Every piece was small enough to be packed into a large trunk, enabling the artist to carry it with him and hold performances anywhere.Its first performance was held in Paris for an audience of friends and peers, and soon Calder was presenting the circus in both Paris and New York to much success.Word traveled about the inventive artist, and in 1928 Calder was given his first solo gallery show at the Weyhe Gallery in New York.This exhibition was soon followed by others in New York, Paris, and Berlin; as a result, Calder spent much time crossing the ocean by boat.Calder's renderings of his circus often lasted about two hours and were quite elaborate.Indeed, the predated performance art by forty years.Paper costumes for A Nightmare Side Show, one of thirteen group processions performed during Paper Ball: Le Cirque des Chiffonniers, First Hartford Festival, Wadsworth Atheneum, Hartford, Connecticut, 15 February 1936 Standing, left to right: André Masson, Kay Sage, and Calder; sitting, left to right: André Breton, Susanna Perkins Hare, Louisa Calder, Rose Masson, Diego Masson, Charlie Prescott, Mary Calder, and Teeny Matisse, Roxbury, 1941 Alexander Calder was born in 1898, the second child of artist parents—his father was a sculptor and his mother a painter.Because his father, Alexander Stirling Calder, received public commissions, the family traversed the country throughout Calder's childhood.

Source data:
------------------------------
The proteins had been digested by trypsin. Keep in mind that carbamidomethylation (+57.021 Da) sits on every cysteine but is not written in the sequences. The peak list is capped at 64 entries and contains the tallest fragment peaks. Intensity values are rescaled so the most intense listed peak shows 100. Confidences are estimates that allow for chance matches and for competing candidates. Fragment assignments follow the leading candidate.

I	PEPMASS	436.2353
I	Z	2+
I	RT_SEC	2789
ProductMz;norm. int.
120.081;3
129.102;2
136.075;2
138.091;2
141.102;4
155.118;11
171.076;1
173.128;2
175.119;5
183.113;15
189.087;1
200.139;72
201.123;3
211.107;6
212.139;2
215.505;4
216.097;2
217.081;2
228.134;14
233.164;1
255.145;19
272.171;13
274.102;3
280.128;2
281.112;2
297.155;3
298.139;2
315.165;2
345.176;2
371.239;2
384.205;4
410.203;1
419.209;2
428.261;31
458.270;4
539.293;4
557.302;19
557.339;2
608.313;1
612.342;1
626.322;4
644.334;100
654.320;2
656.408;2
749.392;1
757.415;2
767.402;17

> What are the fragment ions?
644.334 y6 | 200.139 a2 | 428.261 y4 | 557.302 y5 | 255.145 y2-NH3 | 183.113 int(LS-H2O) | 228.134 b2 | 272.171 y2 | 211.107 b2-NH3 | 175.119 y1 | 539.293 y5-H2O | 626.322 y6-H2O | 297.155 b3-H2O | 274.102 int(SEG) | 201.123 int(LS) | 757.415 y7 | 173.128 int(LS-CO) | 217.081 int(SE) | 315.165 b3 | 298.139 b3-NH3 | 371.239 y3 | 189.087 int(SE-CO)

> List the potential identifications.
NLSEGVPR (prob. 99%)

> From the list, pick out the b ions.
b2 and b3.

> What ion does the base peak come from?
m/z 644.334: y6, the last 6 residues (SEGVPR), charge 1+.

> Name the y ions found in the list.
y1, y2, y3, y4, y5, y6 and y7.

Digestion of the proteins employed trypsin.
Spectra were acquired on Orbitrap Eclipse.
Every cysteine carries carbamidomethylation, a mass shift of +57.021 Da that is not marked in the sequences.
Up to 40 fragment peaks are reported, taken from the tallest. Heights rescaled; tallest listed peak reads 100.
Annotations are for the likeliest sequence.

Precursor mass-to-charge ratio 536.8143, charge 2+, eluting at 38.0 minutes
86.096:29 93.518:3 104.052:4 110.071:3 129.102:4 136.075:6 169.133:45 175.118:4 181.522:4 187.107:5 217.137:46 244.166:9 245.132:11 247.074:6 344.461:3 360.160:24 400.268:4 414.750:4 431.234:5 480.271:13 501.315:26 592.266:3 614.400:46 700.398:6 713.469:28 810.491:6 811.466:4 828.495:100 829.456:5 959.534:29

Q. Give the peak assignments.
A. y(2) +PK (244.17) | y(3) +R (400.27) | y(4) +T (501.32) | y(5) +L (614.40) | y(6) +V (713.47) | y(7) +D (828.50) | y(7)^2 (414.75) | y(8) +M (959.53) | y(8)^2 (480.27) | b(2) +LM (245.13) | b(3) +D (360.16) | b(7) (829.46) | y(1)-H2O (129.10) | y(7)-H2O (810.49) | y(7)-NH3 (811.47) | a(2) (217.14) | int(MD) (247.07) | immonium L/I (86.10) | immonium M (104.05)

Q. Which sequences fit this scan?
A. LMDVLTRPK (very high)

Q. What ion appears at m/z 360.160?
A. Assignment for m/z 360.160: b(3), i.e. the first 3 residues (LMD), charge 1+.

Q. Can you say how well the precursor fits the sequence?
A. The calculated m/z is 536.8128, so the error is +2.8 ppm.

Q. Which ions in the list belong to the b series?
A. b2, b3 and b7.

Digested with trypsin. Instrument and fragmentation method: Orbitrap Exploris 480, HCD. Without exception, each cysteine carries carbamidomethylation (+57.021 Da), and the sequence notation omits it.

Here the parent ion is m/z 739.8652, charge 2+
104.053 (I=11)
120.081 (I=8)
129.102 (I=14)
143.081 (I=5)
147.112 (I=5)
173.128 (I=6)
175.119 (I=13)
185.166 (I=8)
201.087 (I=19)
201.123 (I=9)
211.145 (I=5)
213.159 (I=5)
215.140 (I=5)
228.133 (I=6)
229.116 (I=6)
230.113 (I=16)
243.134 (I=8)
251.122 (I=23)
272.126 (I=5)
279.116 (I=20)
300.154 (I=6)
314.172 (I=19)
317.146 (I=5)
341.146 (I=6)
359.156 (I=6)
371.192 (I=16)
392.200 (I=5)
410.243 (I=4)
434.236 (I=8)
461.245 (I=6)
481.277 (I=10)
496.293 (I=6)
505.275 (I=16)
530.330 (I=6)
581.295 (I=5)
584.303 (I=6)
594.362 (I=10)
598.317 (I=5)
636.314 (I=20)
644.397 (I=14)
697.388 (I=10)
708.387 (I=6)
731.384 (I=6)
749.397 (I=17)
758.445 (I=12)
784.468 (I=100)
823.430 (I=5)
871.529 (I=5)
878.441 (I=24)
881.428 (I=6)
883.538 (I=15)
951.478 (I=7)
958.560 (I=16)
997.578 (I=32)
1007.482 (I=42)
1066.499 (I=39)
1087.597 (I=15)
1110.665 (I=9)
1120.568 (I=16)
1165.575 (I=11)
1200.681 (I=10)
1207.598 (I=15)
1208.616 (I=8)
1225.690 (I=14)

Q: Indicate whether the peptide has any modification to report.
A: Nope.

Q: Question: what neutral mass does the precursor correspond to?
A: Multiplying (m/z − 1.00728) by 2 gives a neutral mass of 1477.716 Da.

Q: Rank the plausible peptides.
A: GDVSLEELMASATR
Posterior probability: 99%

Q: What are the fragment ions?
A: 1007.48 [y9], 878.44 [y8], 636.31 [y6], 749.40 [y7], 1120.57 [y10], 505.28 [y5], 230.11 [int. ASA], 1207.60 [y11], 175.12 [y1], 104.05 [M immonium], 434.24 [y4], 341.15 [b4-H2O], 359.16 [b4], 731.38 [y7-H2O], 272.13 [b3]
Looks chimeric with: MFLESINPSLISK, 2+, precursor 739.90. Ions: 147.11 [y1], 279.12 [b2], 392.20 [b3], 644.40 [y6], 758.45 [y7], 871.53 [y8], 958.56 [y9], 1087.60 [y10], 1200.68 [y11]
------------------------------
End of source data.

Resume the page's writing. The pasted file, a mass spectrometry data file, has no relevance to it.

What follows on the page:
Even at age eleven, his facility in handling materials was apparent.
In the fall of 1931, a significant turning point in Calder's artistic career occurred when he created his first truly kinetic sculpture and gave form to an entirely new type of art. At that time, on Euclid Avenue in Pasadena, I got my first tools and was given the cellar with its window as a workshop. My workshop became some sort of a center of attention; everybody came in.
The first of these objects moved by systems of cranks and motors, and were dubbed "mobiles" by Marcel Duchamp—in French mobile refers to both "motion" and "motive." Calder soon abandoned the mechanical aspects of these works when he realized he could fashion mobiles that would undulate on their own with the air's currents. Portfolio of lithographs by Calder, Chillida, Guinovart, Miró, Ràfols-Casamada, Tàpies, Vedova, Viladecans. Mother and father were all for my efforts to build things myself—they approved of the homemade . (Calder 1966, 21) 1 January: Calder attends Pasadena's Tournament of Roses, where he experiences the four-horse chariot races.
Calder's earliest attempts at large, outdoor sculptures were also constructed in this decade. The duck is kinetic, rocking back and forth when tapped.
These predecessors of his later imposing public works were much smaller and more delicate; the first attempts made for his garden were easily bent in strong winds. Corder; produced and written by David Idema; cinematography by Werner Schneider; narrated by Tom Saizan; edited by Bill Prins. (Sweeney 1943, 57; Hayes 1977, 41) Before 11 January: For his father's birthday, Calder makes , a game consisting of five painted animals—a tiger, a lion, and three bears—and a wooden board with nails divided into six pens.